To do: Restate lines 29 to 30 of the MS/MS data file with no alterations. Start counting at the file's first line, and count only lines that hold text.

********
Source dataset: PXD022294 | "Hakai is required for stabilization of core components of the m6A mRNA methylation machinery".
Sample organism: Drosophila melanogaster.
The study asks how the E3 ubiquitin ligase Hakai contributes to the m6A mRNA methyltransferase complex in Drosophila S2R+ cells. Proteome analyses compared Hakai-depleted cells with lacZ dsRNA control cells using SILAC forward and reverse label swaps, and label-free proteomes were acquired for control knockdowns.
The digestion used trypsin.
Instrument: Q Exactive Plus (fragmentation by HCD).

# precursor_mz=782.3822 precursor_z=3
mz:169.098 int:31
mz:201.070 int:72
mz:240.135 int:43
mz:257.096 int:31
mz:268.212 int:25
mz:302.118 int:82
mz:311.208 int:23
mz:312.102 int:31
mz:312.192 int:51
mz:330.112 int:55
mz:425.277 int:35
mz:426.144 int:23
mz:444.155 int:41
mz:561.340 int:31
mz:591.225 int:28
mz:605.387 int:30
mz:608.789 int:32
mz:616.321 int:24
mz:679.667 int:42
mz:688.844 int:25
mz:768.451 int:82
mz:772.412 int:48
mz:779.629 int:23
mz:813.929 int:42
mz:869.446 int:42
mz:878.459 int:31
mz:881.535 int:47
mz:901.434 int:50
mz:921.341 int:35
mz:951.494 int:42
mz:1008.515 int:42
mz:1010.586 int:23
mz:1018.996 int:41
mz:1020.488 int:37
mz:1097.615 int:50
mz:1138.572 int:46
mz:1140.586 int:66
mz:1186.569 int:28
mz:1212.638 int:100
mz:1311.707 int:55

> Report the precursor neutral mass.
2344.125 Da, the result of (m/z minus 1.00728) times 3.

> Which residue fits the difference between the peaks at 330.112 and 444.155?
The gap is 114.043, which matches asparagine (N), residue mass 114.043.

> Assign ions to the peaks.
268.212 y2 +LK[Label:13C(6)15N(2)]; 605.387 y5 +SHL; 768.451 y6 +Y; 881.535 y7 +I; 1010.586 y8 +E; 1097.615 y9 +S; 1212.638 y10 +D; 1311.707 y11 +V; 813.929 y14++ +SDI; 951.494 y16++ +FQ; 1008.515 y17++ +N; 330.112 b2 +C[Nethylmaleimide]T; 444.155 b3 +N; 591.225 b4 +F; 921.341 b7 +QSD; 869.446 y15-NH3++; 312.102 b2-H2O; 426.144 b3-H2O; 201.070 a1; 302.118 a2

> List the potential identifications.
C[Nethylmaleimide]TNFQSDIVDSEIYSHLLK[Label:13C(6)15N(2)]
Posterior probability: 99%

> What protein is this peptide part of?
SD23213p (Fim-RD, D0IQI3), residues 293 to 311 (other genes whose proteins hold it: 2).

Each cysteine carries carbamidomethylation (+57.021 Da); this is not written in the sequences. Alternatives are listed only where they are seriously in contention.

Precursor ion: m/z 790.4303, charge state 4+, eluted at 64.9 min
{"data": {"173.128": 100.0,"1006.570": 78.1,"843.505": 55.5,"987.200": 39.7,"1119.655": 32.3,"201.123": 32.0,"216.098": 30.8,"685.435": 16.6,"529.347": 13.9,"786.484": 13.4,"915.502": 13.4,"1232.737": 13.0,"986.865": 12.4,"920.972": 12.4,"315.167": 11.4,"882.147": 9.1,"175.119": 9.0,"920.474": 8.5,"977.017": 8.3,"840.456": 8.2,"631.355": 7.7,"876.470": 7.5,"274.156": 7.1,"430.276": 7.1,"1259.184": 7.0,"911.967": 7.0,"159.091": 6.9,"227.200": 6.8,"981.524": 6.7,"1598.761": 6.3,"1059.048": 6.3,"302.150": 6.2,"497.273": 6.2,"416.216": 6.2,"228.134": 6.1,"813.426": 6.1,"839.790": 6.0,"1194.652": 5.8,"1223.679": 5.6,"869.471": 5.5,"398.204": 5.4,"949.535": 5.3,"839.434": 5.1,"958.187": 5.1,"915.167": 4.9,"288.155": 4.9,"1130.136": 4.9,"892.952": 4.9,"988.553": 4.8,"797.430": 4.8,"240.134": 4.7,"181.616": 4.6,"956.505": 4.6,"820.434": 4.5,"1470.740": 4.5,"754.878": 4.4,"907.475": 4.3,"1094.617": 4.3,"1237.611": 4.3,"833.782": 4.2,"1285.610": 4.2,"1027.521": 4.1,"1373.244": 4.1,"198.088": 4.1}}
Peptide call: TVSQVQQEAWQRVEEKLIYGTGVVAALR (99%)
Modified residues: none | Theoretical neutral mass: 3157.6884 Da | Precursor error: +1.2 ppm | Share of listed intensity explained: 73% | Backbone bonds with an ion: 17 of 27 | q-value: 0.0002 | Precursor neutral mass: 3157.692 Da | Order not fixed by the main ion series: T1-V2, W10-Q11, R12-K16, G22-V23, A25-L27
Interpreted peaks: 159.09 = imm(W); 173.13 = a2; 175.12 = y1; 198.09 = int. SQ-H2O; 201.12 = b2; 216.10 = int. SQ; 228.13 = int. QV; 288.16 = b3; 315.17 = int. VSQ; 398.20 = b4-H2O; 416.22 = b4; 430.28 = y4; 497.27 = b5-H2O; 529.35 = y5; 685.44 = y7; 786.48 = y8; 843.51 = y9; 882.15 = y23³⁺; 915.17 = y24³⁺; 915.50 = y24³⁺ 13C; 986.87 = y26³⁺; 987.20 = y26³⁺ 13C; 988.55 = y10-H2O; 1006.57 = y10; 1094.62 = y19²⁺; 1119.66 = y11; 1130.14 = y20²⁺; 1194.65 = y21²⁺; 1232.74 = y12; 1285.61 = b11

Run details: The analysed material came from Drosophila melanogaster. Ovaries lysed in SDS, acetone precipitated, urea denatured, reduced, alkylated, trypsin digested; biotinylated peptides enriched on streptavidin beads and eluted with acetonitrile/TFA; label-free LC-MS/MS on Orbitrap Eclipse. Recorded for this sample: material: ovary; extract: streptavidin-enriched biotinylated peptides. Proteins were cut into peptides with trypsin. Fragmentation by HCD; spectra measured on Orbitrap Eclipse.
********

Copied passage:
mz:779.629 int:23
mz:813.929 int:42